A love letter to Engineers

Popular media describe engineers in two ways:

1. Bumbling white male nerds in ill-fitting garb and thick glasses with only a vague awareness of the world outside our books, computers and equations. Not evil, but frequently patsies of more worldly people like James Bond.

2. Active evil-doers in cahoots with the evil scientists, helping to create machines that will destroy mankind, if not the entire world, only to be defeated by the infinitely better looking and certainly more personable heroes.

But those of us who work as engineers, have managed engineers, are the proud parents of engineers, or just hang around with engineers, know the truth: engineers are pretty cool people.

Most of us became engineers because we like to solve problems and make things work better. Usually, we broke things as kids. We took apart watches, or cars, or (in my case) musical instruments and either succeeded or failed in putting them back together.

Somebody we respected, a teacher or parent or scout leader, suggested we should be an engineer. Little did we know how much fun engineering would be. Engineers get to take scientific discoveries and use them to improve life on our planet.

It is a well-kept secret that engineering requires extraordinary creativity alongside those familiar skills of discipline and logic. Such skills are useful in almost every possible career. Engineers do much more than traditional engineering roles. Engineers become salesman, lawyers, and doctors. Engineers teach at all levels of education—primary, secondary, and college level.

Engineering should be the greatest equal opportunity career on the planet. Engineers don’t have to be white or male. We don’t care if you are good-looking, married, gay, or disabled. We don’t care if you can run a four-minute mile or bench press 150 pounds. A true engineer cares mostly about solving the problem at hand. Anyone who can provide insight and solutions is sought out and encouraged.

Engineers moved us beyond the bounds of earth’s gravity. Engineers improve the lives of people today. Engineers will be the ones to solve future energy needs while improving the quality of the land, air, and water.

We are not those bumbling nerds people love to laugh at.

My engineering friends are gourmet cooks, master bakers, outstanding musicians, photographers, artists, actors, and writers. They love history, studied the classics, and debate the merits of the Byzantine empire.

Engineers knit, crochet, quilt, cross-stitch, and sew. They are deacons in their churches and coaches of kids’ soccer, baseball, and basketball.

Stereotypes do have a basis in fact, though. I’ve never met an engineer that doesn’t like science fiction, Star Trek, Star Wars, or Monty Python’s Flying Circus. It is to varying degrees that we enjoy these things, but I’ll admit that I can quote the dialog to most of these shows with ease.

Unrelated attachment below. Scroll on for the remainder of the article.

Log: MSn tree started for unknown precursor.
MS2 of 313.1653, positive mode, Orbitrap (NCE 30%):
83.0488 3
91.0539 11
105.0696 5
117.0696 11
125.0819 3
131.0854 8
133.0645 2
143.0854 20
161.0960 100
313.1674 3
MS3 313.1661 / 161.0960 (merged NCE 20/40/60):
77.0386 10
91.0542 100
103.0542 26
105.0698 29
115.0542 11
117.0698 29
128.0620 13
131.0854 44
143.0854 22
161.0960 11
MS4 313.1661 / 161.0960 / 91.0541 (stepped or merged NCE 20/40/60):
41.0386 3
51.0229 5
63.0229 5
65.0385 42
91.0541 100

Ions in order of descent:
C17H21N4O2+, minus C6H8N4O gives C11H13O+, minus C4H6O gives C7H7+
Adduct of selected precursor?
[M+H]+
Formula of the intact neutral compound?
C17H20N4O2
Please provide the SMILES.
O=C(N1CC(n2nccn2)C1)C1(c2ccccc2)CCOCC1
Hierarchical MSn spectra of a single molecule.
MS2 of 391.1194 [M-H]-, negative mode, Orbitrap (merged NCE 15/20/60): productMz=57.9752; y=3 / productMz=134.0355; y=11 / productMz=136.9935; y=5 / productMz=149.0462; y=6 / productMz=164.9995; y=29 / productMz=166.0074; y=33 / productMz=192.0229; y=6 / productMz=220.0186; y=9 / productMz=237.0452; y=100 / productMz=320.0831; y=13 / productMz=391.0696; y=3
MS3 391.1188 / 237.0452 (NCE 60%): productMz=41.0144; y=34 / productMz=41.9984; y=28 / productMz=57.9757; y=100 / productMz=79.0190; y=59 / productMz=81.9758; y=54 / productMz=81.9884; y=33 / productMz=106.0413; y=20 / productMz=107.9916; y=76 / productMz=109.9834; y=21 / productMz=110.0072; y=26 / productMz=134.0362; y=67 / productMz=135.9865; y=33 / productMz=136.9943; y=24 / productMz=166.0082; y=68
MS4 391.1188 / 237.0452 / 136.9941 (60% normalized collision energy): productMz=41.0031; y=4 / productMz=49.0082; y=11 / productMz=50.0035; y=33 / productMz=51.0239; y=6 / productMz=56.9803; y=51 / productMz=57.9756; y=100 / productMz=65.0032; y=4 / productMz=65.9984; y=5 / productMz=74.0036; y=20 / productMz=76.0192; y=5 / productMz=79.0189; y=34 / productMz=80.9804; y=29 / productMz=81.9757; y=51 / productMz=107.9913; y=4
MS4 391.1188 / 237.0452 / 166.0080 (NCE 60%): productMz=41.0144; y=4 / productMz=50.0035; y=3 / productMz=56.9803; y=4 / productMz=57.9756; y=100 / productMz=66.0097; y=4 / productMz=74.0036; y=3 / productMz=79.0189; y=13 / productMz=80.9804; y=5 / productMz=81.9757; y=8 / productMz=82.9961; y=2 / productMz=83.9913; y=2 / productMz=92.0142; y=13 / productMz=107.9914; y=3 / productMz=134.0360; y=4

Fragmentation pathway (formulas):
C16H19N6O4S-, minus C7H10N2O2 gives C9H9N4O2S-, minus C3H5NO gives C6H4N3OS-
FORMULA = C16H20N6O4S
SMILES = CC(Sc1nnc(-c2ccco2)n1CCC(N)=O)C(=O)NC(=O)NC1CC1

Without engineers, life would be shorter, dirtier, darker, and much less fun. Engineers are behind every major technology in your home and business, from light bulbs to computers to refrigerators, plumbing, and HVAC. Engineers make vacuums work better and buildings safer. They make cars faster and more efficient.

What we don’t seem to do, though, is politics. In the U.S. Congress, only five representatives and one senator are engineers.

The proud heritage of creative problem solving that is the heart of the engineer should be in Washington, D.C.

Even more importantly we should be in the state houses helping ensure decisions are being [made] with sound information and solid technical understanding of the consequences.

Question: How can you tell an extroverted engineer from an introverted one?
Answer: The extrovert looks at your shoes instead of his own.

I fear that we engineers are not working hard enough to reach out to our friends and neighbors. Too many young people today are not looking into engineering as a career. Society idolizes the gifted athlete and celebrates celebrity. Engineers are relegated to the audience, not the spotlight.

Yet that spotlight would not work without the brilliant design and technological understanding of an engineer. Not everyone can be an engineer, but everyone can understand the principles. We must find more ways to reach out to today’s youth.

If we can create celebrities at fixing houses and baking cakes, surely we can create more role-models than Bill Nye, the science guy, and MythBusters.

I am proud to proclaim my association with engineers and engineering. The men and women who work as engineers in the nuclear industry, and in every industry, are problem solvers. That, my friends, is what engineers do.

And if we are going to tackle climate change without bankrupting our economies or destroying our quality of life in the process, we will need engineers to push up their glasses, take their pencils out of their pockets and get to work.

This article was originally published in Fuel Cycle Week #558, 2.27.14. where Margaret is a regular columnist. To become a subscriber, go to fuelcycleweek.com or contact the publication at info@fuelcycleweek.com.